TPS Board appoints new member, adopts $23.7 million budget
In its final meeting of the 2012-2013 fiscal year, the Tecumseh School Board appointed former trustee Debbie Johnson-Burgess to a vacant seat, approved next year’s budget, and bade farewell to retiring Supt. Mike McAran, thanking him for his years of service to Tecumseh Public Schools, including eight years at the helm.
Two district residents had applied for consideration for the board seat vacated by trustee Matt Oren last month when he moved from the district: Kathy Koch and Debbie Johnson-Berges. Both were present at the Monday, June 24, meeting and Board President Ed Tritt introduced them.
“We have two good candidates who have applied,” Tritt told the board and audience, and then asked each to take the floor to elaborate on their qualifications and goals as a board member, if she is given the nod.
Koch, who is former president of the Friends of the Tecumseh Schools Orchestra, said that one of her priorities was to maintain a balance in the curriculum that benefits students through a broad offering of programs. She said that she believes in the “three As,” academics, arts, and athletics, as the keys for cultivating a well-rounded student.
Johnson-Berges cited her experience on the board as one of her most important qualifications. She served five years in all and three terms as president. “As a former board member and an attorney, I think I can be useful in the times ahead,” she said.
Tritt then asked each board member to cast a vote for the candidate of their choice, individually. Roger Hart named Johnson-Berges; Kim Amstutz-Wild, Johnson-Berges; Jim Rice, Koch; and Stanley Ames, Koch.
With the vote tied 2-2, it fell to President Tritt to break the tie; he cast his vote for Johnson-Berges. “I believe we have two highly qualified candidates,” he said before announcing his choice, “but this time around, I think we need somebody who’s an attorney.”
Tritt noted that the term was only for 18 months and that in the next election cycle, three seats will be on the ballot. That election will be the November general election in 2014. Terms have been lengthened to six years from four by state mandate that designates elections only on even years.
The issue of the budget, though months in preparation, was by comparison a much easier decision. Director of business services Judy Pfund submitted a final budget for the 2012-2013 fiscal year, with revisions in total expenditures finalized at $22.8 million in the general fund.
For the 2013-2014 general fund budget, a .77 percent rise in taxable value will produce a projected $23.7 million in revenue, but expenditures will exceed income by $242,333. Even with the projected shortfall, the district expects to end next year in the black with a fund balance of $4.8 million.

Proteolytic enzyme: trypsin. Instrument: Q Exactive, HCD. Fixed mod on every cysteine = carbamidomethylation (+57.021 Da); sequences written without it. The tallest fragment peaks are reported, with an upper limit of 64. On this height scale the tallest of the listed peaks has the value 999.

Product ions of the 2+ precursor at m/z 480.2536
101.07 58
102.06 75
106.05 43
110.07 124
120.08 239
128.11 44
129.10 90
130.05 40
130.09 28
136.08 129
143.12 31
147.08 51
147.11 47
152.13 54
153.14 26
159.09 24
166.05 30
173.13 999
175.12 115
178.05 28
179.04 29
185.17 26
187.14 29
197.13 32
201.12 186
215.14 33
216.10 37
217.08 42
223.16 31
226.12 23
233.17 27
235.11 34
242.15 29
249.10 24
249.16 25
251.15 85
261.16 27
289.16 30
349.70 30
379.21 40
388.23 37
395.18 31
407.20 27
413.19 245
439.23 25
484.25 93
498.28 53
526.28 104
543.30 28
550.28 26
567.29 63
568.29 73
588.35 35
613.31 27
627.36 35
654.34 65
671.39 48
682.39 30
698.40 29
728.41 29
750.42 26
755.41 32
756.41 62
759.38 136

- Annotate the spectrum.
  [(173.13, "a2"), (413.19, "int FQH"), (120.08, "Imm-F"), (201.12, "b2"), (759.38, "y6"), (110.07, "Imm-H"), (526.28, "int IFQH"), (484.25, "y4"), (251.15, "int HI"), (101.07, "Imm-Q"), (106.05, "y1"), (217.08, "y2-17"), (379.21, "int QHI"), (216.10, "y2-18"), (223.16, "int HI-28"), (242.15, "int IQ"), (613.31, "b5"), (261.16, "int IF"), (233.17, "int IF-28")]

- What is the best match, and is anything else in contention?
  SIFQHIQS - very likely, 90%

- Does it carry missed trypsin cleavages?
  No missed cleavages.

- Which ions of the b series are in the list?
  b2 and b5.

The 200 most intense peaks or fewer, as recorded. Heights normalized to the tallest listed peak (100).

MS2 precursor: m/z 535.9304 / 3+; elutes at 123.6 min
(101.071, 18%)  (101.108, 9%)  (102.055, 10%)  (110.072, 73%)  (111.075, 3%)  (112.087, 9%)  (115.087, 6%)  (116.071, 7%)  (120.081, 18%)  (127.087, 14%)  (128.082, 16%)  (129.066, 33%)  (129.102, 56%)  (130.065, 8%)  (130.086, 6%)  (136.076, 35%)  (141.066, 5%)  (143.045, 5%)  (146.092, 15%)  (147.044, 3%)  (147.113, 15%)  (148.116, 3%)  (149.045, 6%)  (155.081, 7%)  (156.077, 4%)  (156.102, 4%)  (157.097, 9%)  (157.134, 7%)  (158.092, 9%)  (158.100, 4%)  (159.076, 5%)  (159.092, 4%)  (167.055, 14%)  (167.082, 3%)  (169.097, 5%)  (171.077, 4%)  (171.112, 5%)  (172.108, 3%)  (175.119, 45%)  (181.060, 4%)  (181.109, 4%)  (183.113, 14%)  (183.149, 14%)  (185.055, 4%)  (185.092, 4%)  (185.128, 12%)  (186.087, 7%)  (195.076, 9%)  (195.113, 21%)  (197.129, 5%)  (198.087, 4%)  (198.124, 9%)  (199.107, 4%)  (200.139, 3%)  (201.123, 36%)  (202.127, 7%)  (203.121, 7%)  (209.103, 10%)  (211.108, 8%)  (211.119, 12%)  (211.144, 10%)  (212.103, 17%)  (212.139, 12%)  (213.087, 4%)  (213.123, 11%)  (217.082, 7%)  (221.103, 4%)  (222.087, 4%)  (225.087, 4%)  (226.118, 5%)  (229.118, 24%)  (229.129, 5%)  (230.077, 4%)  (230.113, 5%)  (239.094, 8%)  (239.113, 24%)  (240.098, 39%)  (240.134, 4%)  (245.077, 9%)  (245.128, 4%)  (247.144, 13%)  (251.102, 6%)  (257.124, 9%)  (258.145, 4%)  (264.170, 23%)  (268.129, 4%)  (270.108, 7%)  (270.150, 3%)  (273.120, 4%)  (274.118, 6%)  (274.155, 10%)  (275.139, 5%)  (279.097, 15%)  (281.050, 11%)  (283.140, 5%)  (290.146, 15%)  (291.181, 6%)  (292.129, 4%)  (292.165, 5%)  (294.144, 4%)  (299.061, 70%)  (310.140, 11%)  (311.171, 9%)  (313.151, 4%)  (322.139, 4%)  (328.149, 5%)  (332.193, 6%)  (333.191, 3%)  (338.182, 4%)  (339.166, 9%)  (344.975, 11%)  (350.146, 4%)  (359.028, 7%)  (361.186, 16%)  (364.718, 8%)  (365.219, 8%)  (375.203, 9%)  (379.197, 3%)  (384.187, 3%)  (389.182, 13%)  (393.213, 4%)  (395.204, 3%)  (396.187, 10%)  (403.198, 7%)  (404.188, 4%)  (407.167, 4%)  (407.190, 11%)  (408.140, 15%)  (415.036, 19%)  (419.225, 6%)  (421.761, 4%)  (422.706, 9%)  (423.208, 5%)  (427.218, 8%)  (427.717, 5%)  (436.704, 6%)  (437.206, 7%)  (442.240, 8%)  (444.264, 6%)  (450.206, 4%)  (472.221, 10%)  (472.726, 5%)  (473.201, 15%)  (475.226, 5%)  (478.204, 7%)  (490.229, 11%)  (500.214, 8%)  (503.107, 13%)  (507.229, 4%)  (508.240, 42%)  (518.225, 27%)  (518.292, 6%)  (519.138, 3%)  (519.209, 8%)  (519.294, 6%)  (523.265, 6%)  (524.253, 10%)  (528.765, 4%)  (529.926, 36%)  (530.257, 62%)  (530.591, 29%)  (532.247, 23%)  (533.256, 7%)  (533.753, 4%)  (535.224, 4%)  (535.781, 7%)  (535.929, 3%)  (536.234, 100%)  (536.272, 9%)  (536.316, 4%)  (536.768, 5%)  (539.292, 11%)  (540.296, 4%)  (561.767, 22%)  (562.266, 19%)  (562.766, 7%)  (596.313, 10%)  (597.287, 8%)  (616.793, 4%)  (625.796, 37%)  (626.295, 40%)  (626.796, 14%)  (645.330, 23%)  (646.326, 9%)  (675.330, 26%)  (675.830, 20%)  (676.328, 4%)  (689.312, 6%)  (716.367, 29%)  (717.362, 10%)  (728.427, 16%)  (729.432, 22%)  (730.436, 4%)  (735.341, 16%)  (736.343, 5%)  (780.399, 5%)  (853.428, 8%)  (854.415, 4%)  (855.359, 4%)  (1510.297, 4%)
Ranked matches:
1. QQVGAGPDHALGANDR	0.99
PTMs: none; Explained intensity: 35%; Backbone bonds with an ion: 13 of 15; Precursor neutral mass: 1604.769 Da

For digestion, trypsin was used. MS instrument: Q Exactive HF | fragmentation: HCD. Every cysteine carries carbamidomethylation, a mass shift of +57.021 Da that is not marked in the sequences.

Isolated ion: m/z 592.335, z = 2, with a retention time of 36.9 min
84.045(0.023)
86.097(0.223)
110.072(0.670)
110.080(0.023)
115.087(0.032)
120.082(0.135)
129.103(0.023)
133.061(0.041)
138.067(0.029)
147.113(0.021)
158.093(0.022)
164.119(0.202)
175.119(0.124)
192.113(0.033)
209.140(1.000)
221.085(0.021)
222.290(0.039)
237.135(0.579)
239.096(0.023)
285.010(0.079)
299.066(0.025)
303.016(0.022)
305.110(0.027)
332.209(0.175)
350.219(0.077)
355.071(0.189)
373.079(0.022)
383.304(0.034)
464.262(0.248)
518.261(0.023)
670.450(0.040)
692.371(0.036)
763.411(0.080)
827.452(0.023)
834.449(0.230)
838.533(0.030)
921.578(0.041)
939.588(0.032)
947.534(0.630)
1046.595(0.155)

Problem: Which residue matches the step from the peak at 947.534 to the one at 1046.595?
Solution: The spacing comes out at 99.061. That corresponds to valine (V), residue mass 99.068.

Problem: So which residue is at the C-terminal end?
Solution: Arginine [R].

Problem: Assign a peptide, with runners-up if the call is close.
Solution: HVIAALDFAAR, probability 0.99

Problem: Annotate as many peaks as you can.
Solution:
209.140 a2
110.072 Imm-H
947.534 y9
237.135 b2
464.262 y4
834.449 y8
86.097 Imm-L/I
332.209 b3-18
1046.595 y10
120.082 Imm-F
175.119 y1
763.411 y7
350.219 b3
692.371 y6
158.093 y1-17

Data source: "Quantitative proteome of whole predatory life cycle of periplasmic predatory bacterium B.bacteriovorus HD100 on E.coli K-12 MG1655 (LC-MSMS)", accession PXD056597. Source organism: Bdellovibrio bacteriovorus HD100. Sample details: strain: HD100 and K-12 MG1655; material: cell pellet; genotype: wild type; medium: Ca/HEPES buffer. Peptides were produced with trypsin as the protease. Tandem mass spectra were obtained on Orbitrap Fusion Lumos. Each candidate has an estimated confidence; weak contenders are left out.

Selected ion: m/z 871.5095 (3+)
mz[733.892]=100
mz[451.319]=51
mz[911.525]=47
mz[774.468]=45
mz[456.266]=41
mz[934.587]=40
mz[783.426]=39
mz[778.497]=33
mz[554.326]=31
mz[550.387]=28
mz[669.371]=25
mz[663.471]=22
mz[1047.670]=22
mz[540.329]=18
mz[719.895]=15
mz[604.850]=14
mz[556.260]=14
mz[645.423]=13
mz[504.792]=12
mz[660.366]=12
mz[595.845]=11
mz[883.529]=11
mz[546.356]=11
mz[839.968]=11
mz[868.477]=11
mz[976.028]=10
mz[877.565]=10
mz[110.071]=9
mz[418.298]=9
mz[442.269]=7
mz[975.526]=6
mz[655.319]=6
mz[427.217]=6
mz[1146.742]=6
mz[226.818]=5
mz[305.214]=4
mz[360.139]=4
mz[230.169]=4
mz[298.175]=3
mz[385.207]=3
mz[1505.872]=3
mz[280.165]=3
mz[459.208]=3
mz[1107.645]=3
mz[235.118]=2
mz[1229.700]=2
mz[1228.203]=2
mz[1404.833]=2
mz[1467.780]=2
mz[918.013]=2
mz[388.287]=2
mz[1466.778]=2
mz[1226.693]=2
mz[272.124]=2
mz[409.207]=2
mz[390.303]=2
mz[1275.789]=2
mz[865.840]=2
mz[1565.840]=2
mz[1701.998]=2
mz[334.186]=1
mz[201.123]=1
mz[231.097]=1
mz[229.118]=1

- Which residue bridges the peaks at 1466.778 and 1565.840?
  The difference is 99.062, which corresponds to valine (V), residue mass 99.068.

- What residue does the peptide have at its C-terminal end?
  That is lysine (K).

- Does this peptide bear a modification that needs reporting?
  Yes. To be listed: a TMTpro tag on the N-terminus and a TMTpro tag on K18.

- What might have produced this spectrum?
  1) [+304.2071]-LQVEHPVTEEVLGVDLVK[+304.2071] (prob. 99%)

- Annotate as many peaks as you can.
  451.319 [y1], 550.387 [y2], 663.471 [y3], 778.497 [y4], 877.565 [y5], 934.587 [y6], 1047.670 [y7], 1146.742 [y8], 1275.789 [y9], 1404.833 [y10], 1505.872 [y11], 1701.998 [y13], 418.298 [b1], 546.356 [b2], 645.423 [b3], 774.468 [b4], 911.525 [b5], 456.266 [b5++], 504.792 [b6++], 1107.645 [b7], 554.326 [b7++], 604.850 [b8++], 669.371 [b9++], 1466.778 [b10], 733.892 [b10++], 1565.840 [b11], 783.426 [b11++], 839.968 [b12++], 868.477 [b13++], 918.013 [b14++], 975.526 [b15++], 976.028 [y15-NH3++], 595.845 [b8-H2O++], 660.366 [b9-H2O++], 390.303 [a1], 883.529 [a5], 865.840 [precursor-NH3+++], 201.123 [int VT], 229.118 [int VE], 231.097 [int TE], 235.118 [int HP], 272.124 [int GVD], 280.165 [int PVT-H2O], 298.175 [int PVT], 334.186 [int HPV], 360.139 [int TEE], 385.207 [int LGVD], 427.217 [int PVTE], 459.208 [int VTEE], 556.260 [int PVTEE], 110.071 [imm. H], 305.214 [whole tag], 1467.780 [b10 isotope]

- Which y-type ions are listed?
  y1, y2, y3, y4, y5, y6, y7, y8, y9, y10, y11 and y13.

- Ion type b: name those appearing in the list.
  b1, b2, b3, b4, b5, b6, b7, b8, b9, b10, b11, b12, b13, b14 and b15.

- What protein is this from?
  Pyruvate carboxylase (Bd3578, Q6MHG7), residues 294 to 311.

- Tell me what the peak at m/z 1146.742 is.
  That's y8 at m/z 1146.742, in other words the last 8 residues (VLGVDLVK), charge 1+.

The trustees approved the budget unanimously.
The lion’s share of the district’s revenue is generated by the state foundation allowance (per-pupil funding), which is anticipated to rise slightly from last year’s $6,966 per student to $7,026. However, to put some perspective on that number, even with the $60 increase, the allowance does not approach the $7,316 that was received in state aid for each student in the 2008-2009 school year. Additional monies are available as “performance incentives, also known as “best practices,” a set of criteria recommended by the state that could add $70 per student to the revenues.
A breakdown of proposed expenditures, by building, reflects the cost of salaries and maintaining each of the district’s six schools and the administrative services building. The most expensive building in the system is the middle school (including the pool) at $5,160,294 annually, followed by the high school at $4,788,466. A full budget report is available for view at the administrative services building, 212 N. Ottawa St.
In addition to approving the general fund revisions for 2012-2013 and budget for 2013-2014 during the budget-hearing portion of the meeting, the board also unanimously approved:
• Certification of property tax rates for fiscal year 2014
• 2012-2013 community services fund final budget (which includes financing for the schools’ portion of the pool)
• Food service fund
• Debt services fund
• Capital projects fund
During the regular meeting, besides the appointment of the interim board member, the trustees also heard second semester discipline reports from the assistant principals of the high school and middle school, Angel Mensing and Greg Lewis, respectively.
Mensing told the trustees that, overall, 2012-2013 had been a good year at the high school. “We’ve noticed a significant decrease in those numbers [violations],” she said after presenting the record chart for offenses and number of offenders. The largest category of infraction is “Leaving building/class without permission.” Last year there were 355 violations. This year there were 295.
Lewis reported a similar decline in misbehavior. “Pretty much across the board, our numbers are down,” he told the trustees. As in the high school, leaving the building or the classroom without permission is by far the most common discipline problem. Students who violate certain rules face three types of penalties: Saturday school, in-school suspension, and out-of-school suspension. In all three categories of discipline, a substantial decrease occurred this school year.
In closing, Tritt reminded those present that there would be no regular first meeting for the month of July. Instead, there will be a board retreat to discuss the goals of the board for the coming year with Supt. Kelly Coffin. The retreat will be at the administrative services building on Wednesday, July 17, from 5:30 p.m. to 9 p.m. The next regular meeting will be Monday, July 22, at 7 p.m.